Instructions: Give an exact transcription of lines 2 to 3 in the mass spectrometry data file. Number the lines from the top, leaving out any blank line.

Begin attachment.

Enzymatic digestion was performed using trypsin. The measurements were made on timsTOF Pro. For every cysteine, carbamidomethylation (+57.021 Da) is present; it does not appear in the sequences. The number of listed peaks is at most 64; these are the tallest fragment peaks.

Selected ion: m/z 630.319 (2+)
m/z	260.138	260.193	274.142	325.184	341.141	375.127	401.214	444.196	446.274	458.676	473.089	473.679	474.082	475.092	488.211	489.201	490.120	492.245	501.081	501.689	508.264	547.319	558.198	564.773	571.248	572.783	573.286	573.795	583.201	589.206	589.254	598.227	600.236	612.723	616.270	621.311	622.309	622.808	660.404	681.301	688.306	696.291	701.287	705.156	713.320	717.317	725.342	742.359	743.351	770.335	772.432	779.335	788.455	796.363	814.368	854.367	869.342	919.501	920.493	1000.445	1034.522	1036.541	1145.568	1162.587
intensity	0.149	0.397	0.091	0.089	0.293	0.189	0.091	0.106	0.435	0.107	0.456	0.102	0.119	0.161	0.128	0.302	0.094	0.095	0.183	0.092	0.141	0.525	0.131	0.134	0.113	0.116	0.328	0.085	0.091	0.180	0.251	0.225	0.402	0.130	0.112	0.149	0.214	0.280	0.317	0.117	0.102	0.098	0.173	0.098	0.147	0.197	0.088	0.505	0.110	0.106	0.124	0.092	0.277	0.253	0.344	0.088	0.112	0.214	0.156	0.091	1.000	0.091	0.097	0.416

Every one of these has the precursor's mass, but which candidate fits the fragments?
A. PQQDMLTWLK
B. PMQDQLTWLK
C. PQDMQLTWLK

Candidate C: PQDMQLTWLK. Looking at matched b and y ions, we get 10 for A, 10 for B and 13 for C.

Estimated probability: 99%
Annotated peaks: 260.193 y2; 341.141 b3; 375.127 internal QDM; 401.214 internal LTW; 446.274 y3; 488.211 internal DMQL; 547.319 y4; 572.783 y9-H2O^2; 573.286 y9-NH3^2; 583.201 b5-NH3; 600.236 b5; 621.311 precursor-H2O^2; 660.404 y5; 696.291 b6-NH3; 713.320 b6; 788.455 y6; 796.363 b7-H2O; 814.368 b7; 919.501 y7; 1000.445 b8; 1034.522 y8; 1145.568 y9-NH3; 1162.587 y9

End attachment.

Selected ion: m/z 630.319 (2+)
m/z	260.138	260.193	274.142	325.184	341.141	375.127	401.214	444.196	446.274	458.676	473.089	473.679	474.082	475.092	488.211	489.201	490.120	492.245	501.081	501.689	508.264	547.319	558.198	564.773	571.248	572.783	573.286	573.795	583.201	589.206	589.254	598.227	600.236	612.723	616.270	621.311	622.309	622.808	660.404	681.301	688.306	696.291	701.287	705.156	713.320	717.317	725.342	742.359	743.351	770.335	772.432	779.335	788.455	796.363	814.368	854.367	869.342	919.501	920.493	1000.445	1034.522	1036.541	1145.568	1162.587